"There are styles in ideas as well as styles in clothes; as some are snobbish about the latest fashion in wearing apparel, so others are snobbish about the latest fashion in ideas. An assumption is abroad that anything that is modern is necessarily the best; this, in turn, is founded on the assumption that progress in the world is inevitable and necessary, wherefore any philosophy which is popular today must necessarily be wiser than any philosophy of a hundred years ago.
This snobbery of time cannot be justified, because time does not necessarily make everything better; time could conceivably make things worse. For example, a white fence does not become whiter with time; it becomes blacker. Very often, what people call modern is nothing but an old error with a new label. It is very good practice whenever one is absolutely sure that he has a brand new idea and that no one ever thought of it before to go back and see how the Greeks put it. Some things are 'new' to people only because they do not know what is old. It is conceivable that the best ideas may be those that resist the moods and fashions of the time: dead bodies float downstream; it is only live bodies that go against the current.
This snobbery of time manifests itself particularly in the tendency to class everyone as what is called a liberal or a reactionary or to judge everyone by whether he belongs to the 'right' or the 'left.'
It is our present purpose to show that one need not belong to either, because they represent extremes. These concepts of 'right' and 'left' are based on the idea of change. It is important to remember that, in everything that changes, there must be something that is changeless. For example, you meet someone whom you have not seen in twenty years, and you say, 'My, how you have changed! How fat you have gotten.' It may be very true that this person is a 'victim of circumference', but how would you know that there had been a change in the person unless there was also something changeless about the person? The same person had to endure through the change.
Take another example: One woman meets another, and she says, 'I liked you much better as a blonde than as a brunette', then with some degree of sarcasm adds, 'But as a blonde you always had such fine black roots.' If the person had changed, one would never know that there was a change in the color of the hair.
The liberal emphasizes change, the reactionary emphasizes the changeless. A reactionary may be described as a man with two feet in a pair of shoes, but he absolutely refuses to walk. A liberal has been very well described as one who has both feet firmly planted in midair.
A reactionary has a son; the boy wears a green hat at the age of two. The reactionary father says, 'Johnny, you wear a green hat now, you will wear it at twelve, you will wear it at twenty, you will wear it all your life.' The liberal is one who says, 'Let's give Johnny a new head - not a new hat, but a new head.'
A reactionary is a flat tire to the wheels of progress; a liberal is the automobile without a steering gear. He does not know where he is going, but he is certainly on his way.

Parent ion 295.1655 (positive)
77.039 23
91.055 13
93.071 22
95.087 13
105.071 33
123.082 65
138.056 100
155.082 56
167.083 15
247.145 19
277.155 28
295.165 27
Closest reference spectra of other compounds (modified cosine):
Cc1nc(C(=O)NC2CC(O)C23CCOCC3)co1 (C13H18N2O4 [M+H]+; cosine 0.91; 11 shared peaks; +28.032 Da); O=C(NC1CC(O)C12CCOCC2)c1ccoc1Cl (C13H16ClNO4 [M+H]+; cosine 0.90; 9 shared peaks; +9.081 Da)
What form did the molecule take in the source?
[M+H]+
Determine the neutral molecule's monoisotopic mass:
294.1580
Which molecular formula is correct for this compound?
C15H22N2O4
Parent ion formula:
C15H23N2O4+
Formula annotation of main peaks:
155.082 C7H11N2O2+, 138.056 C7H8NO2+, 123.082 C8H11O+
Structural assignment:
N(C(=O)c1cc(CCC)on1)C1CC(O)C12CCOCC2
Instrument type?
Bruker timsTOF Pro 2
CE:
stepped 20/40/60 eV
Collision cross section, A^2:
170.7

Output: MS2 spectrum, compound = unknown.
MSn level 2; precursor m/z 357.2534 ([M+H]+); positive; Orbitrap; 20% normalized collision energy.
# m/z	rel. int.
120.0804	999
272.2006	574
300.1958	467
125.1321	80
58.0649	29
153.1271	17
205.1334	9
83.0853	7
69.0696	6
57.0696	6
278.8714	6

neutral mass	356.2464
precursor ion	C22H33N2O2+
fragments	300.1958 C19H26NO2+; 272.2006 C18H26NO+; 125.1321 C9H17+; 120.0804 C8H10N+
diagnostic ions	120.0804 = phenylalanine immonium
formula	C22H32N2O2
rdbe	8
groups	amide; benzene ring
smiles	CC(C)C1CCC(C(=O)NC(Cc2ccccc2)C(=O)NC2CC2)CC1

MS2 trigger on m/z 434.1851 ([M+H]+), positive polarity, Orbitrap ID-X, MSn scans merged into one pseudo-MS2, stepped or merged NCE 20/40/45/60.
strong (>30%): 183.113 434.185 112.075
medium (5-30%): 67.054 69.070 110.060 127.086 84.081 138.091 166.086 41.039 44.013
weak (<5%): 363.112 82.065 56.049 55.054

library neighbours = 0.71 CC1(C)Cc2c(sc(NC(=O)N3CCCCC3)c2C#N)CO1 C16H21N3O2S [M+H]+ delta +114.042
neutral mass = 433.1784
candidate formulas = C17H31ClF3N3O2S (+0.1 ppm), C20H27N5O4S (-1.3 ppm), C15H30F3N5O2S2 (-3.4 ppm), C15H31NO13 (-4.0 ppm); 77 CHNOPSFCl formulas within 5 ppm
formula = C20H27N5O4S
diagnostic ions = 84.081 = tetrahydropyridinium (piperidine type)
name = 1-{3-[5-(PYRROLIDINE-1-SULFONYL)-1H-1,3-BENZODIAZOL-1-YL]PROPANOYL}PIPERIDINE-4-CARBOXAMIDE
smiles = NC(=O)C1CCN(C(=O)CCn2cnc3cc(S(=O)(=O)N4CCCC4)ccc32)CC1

The liberal emphasizes the pendulum without the clock; the reactionary, the clock without the pendulum. There would be much less acrimony in the dispute between liberals and reactionaries if the historical law were clearly understood that every liberal is a reactionary; he is in reaction to the last form of liberalism.
This can be illustrated by a woman who buys a new gown which may be described as 'daring', 'shocking', and the dernier cri. She causes a sensation at the ball the first time she wears the dress. If there is another ball the following week, will she wear the same gown? She would rather die first. She is already in reactoin to the last form of liberalism.
A modern woman from a liberal point of view, is described as one who drinks coctails, smokes cigarettes, and has her fingernails painted brightr red. Dorothy Parker, referring to the latter, says, 'She looks as if she had gored an ox.' But this liberal in womanhood is in reaction to the last form of liberal, who was the Victorian woman; a teetotaler, wearing a tight collar, loving languid waltz tunes, and keeping an album of quotations from Lord Byron. this Victorian woman, who was liberal in her time, was actually in reaction to the preceding liberal, who was a Puritan who thought that the waltz was a kind of orgy.
In politics, too, every liberal is in reaction to the last form of liberalism. The liberal of the nineteenth century, whose ideas were made by Adam Smith and John Stuart Mill, believed that there should be economic production without state control. The modern liberal, who is in reaction to that old form of liberalism, believes that there should be economic production with state control, even with a form of socialism. The old liberal wanted freedom of the press within the framework of law; the new liberal, who is in reaction to that old form of liberalism, wants freedom of press without the framework of law. In the domain of science, the old liberal believed in the determinism of the laws of nature; the new liberal believes in the indeterminacy of the law of nature.
Every liberal is in revolt against the last revolt. The liberal of today is the reactionary of tomorrow, as everything is decided on the basis of time instead of on the basis of reason. Mules and jackasses have the choice of only going to the right or to the left; man has the higher alternative of going up or down, and that depends upon the way he uses his reason."